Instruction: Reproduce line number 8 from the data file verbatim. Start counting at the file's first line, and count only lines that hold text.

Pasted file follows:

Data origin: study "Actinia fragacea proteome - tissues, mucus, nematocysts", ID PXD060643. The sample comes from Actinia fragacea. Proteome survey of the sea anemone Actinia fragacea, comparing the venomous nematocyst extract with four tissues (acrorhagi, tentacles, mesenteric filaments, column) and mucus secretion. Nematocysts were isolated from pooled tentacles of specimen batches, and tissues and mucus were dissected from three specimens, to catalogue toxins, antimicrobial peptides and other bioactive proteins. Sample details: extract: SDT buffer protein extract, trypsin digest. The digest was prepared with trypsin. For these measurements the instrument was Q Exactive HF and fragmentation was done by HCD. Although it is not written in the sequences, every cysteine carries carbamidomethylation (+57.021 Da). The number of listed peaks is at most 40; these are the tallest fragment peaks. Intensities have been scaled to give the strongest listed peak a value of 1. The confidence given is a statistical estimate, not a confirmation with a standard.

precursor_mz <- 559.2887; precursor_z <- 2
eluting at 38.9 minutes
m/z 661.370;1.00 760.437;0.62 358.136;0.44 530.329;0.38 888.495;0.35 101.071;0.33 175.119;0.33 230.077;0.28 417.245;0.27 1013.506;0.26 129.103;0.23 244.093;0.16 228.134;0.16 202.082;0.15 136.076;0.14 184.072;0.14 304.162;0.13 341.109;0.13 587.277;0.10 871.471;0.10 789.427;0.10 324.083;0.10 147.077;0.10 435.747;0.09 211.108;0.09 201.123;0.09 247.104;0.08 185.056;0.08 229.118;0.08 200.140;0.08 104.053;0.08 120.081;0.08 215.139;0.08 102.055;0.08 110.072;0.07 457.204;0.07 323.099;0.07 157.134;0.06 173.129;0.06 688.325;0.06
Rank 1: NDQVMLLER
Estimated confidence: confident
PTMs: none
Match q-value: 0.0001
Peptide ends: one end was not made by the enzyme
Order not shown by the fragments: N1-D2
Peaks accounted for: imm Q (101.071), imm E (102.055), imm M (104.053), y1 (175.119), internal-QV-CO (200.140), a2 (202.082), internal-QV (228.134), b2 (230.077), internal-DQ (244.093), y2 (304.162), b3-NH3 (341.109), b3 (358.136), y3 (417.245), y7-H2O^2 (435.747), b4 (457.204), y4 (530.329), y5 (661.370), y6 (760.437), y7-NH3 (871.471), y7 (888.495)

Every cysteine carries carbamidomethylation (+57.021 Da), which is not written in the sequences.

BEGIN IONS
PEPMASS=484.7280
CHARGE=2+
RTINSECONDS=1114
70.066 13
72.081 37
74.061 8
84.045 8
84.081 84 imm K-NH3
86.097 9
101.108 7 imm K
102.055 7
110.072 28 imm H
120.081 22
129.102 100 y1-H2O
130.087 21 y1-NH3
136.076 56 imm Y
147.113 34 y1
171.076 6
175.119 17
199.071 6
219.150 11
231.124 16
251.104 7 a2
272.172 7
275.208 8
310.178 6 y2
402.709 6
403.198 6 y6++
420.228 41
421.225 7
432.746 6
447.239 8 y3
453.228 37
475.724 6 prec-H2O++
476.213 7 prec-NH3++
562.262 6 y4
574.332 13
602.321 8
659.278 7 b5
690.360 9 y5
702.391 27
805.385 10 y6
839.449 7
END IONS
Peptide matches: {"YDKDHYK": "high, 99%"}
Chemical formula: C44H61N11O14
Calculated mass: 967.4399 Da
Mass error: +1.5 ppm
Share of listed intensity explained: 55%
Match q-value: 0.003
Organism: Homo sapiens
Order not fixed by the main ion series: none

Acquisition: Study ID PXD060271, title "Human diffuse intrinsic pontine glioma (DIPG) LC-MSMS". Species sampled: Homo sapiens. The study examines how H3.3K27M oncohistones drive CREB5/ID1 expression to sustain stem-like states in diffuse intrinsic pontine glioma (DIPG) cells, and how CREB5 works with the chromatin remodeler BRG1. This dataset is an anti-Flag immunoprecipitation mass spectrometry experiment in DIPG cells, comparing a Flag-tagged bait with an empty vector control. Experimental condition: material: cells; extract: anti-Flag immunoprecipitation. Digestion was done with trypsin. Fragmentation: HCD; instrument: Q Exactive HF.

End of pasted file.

Match q-value: 0.0001